Day of the African Child Carrying Water

The joy of jumping.

Day of the African Child Joy of Jumping

Many African children (especially rural children in sub-Saharan Africa) go through their childhoods with almost no possessions. They play almost exclusively outside, usually without shoes and often without shirts.

I saw them make the most of simple ‘toys’ such as plastic bags bunched together for a ball, rags tied together for a skipping rope, plastic bags on the end of a string for a kite, puddles of rainwater for swimming pools – the list goes on.

Most have never been inside a car until they’re much older. And if they do get the chance, it’s sometimes a five-seater with 12 people jammed inside, a chicken on the loose (inside the car) and fish strapped to the bull bars on the front.

Pulling silly faces, popular with kids everywhere.

Day of the African Child Silly Faces

Ingenuity – making fake reading glasses with a little bit of wire.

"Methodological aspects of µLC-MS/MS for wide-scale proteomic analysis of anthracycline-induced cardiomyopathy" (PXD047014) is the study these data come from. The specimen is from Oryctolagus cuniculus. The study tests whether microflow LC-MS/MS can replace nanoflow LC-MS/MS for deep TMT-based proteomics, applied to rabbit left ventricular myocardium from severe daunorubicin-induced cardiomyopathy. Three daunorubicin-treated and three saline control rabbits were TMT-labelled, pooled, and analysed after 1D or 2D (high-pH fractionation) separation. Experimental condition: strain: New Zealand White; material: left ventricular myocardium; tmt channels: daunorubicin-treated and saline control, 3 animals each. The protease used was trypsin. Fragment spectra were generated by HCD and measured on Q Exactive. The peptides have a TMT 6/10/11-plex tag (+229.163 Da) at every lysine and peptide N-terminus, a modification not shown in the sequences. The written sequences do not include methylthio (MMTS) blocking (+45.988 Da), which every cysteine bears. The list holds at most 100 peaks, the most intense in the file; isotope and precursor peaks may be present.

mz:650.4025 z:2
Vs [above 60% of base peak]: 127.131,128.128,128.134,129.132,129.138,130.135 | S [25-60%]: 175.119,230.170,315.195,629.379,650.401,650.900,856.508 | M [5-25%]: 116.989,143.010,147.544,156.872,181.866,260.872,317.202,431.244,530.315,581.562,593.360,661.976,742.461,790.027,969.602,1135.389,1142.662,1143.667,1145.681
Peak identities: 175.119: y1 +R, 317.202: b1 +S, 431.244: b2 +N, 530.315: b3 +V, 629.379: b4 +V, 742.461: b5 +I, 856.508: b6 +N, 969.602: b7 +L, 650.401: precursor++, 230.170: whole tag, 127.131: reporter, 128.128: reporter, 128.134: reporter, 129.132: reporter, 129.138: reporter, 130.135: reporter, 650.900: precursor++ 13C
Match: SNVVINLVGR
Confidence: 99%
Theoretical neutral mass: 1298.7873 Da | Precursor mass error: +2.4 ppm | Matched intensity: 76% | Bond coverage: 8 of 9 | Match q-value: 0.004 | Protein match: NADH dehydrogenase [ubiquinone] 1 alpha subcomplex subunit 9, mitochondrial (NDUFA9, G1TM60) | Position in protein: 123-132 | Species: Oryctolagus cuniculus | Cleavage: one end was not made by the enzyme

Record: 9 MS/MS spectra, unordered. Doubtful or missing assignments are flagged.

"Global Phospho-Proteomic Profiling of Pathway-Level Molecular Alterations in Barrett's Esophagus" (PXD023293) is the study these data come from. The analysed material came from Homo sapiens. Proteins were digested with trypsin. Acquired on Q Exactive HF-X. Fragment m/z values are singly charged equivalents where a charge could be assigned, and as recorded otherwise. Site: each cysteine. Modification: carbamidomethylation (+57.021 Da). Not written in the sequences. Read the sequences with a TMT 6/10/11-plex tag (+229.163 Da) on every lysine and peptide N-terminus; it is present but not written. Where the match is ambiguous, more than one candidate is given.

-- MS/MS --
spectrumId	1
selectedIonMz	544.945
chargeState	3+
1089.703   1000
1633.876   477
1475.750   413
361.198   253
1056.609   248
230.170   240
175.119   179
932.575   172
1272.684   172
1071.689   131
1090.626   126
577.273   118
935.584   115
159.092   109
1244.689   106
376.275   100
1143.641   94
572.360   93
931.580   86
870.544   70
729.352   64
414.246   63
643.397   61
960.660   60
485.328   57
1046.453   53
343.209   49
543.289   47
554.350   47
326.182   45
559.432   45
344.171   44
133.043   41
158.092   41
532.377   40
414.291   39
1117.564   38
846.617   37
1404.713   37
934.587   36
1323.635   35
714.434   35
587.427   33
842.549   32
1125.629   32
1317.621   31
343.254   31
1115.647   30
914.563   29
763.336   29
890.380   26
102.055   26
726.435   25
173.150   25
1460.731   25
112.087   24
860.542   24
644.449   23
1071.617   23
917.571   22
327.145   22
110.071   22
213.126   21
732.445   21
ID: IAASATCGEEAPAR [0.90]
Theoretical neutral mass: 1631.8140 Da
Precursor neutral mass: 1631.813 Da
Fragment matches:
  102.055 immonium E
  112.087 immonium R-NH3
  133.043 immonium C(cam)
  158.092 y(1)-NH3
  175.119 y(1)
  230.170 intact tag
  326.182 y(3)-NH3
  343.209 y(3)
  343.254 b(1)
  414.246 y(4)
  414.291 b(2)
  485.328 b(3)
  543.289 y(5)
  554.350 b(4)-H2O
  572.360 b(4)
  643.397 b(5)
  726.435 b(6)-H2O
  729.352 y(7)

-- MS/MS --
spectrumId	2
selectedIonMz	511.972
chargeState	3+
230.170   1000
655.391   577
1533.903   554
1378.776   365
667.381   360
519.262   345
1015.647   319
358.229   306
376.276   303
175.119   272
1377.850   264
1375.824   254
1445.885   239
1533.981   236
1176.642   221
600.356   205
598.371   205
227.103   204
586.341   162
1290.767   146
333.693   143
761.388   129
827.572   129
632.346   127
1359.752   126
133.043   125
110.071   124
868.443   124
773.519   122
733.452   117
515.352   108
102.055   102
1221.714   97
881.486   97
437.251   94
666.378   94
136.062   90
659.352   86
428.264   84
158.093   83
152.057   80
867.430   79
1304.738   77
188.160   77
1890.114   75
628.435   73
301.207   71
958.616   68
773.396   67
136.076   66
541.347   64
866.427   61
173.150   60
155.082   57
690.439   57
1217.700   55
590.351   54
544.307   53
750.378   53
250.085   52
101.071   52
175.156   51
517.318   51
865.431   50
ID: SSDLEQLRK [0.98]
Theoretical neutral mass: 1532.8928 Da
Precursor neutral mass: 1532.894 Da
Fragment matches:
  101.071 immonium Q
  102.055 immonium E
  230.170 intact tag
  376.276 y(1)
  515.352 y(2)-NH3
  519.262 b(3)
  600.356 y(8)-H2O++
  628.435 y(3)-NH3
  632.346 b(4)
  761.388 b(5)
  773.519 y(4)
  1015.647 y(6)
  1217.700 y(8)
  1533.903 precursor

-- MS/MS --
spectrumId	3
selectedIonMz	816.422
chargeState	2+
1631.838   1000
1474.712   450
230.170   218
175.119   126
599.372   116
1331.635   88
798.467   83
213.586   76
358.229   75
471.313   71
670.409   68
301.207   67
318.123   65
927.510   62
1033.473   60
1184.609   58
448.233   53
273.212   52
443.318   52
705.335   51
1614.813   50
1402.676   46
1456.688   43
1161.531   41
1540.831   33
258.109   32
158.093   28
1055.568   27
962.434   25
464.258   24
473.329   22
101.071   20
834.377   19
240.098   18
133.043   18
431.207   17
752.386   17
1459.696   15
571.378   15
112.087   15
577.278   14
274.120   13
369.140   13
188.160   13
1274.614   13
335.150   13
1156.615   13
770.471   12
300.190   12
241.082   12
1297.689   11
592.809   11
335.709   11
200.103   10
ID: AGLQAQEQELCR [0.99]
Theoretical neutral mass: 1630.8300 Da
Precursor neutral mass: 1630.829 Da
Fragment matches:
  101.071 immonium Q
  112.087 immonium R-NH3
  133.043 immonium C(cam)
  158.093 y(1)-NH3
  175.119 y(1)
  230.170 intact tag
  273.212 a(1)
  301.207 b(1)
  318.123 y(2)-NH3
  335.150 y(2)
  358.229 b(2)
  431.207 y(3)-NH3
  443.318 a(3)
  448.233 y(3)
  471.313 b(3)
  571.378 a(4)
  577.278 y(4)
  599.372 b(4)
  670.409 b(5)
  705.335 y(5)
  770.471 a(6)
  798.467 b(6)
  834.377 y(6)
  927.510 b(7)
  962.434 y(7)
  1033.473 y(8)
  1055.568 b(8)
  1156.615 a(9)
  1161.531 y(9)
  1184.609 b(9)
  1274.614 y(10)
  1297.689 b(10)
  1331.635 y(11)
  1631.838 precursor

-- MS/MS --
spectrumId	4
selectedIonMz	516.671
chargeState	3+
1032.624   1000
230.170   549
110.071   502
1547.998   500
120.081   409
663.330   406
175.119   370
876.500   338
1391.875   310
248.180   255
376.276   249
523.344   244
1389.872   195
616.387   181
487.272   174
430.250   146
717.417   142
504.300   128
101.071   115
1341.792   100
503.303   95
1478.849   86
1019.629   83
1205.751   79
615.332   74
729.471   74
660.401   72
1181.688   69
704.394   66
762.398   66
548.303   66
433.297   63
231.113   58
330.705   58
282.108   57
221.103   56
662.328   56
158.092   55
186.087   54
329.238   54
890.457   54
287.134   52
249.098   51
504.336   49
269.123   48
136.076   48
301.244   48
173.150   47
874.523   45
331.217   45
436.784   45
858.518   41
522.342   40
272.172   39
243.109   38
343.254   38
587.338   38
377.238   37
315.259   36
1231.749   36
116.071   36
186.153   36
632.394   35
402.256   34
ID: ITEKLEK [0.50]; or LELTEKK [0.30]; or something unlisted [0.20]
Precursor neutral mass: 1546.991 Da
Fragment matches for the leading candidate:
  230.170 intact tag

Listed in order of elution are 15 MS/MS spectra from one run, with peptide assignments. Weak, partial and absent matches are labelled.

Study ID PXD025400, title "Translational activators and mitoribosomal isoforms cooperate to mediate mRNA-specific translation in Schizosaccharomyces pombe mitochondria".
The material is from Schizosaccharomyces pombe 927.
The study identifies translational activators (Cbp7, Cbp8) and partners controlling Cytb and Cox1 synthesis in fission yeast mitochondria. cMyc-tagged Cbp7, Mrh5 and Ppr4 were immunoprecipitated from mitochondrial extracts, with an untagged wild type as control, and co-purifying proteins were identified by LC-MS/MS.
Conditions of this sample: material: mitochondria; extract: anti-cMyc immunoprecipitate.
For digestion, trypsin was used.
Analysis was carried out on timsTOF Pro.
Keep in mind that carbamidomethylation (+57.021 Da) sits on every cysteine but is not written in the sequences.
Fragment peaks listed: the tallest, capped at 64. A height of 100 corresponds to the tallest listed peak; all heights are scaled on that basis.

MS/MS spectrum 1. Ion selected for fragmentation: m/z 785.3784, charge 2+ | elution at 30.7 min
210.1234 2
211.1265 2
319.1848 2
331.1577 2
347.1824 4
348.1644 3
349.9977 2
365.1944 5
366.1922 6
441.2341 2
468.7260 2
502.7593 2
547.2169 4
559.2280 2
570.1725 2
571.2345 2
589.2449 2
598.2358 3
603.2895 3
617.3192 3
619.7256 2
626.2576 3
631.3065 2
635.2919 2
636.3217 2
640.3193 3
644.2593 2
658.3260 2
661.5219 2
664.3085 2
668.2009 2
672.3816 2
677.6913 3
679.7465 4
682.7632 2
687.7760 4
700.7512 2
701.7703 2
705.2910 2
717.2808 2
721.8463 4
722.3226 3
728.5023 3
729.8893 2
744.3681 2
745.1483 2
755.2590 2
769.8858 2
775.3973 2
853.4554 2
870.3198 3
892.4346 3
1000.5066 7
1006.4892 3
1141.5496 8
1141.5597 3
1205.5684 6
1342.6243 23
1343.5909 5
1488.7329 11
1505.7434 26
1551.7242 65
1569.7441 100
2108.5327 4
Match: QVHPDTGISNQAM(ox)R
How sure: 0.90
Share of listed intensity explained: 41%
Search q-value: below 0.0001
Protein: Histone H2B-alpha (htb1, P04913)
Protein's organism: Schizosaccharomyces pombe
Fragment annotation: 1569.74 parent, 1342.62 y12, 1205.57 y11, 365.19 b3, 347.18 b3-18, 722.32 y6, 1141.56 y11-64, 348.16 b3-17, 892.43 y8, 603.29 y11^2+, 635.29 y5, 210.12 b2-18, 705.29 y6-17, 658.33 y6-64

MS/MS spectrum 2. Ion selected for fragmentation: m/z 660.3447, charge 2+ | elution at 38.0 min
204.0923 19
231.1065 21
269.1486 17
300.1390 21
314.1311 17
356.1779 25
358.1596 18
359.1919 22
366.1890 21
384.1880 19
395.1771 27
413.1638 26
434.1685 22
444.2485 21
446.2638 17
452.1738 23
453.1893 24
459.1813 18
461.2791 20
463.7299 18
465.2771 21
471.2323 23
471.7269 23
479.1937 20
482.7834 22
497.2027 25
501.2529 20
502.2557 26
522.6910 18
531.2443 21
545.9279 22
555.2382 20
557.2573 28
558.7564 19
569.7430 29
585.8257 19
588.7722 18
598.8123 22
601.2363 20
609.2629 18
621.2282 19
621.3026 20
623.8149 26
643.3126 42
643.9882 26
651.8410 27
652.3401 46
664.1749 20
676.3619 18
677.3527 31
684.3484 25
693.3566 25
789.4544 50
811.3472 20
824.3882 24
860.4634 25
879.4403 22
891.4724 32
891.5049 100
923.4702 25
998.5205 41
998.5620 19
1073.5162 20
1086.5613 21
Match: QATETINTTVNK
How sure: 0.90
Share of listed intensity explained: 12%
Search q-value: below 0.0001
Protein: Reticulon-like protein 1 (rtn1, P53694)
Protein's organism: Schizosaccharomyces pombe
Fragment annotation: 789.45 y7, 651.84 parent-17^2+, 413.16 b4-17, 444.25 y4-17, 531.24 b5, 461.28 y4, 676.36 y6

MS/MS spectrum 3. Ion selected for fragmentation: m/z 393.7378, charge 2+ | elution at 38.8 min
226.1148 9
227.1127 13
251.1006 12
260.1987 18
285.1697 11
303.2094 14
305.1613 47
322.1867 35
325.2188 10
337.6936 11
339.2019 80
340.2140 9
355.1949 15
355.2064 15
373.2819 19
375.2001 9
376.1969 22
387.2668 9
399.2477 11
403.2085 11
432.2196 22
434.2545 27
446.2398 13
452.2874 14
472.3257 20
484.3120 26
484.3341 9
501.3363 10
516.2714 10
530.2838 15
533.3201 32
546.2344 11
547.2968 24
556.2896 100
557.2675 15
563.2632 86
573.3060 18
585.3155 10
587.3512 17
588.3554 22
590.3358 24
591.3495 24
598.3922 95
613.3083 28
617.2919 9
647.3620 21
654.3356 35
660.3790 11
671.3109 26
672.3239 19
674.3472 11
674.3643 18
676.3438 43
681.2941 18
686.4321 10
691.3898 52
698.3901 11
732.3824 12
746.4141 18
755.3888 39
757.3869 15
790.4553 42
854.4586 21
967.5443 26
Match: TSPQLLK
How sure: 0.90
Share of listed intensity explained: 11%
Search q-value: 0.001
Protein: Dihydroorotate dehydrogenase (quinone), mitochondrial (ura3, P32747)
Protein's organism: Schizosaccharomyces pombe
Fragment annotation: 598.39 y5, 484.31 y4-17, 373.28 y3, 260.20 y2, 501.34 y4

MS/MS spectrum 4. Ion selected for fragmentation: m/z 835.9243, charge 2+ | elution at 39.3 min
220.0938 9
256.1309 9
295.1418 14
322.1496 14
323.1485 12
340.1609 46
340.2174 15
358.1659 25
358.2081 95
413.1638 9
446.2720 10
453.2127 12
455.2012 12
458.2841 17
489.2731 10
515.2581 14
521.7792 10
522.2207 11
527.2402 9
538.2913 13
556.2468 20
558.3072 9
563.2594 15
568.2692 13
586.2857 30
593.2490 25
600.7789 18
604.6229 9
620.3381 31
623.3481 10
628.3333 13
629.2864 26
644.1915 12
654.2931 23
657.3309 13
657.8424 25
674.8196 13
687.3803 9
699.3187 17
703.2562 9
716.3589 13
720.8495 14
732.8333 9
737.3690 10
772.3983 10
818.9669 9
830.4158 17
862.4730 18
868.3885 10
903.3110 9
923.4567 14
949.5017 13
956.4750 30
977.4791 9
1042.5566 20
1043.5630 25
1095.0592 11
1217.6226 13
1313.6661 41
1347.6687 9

Day of the African Child Glasses Out of Wire

Enjoying a drink of water and a laugh.

Day of the African Child Water and a Laugh

We all get by with a little help from our friends.

Day of the African Child Help from Our Friends

Four boys chase the sun down with homemade kites made of plastic bags.

Day of the African Child Homemade Kites

As a mother to one, and with one on the way, I think one of the greatest gifts I can give my girls is the gift of childhood. But not the childhood that’s often promoted in the West. That’s sometimes one of excess, indulgence, and focusing on one’s self rather than the world around them.

Instead, I wish for a childhood for my girls that, at its heart, has beauty in the simplicity, contentment with what they have and imagination wilder than I’ve ever known of how a little can be turned into a lot.

In a world where more is more, all I want for them is less. I want them to know joy in the simple things in life and to have the freedom to enjoy it every single day.

Newly arrived refugees into the Adjumani Refugee Settlement.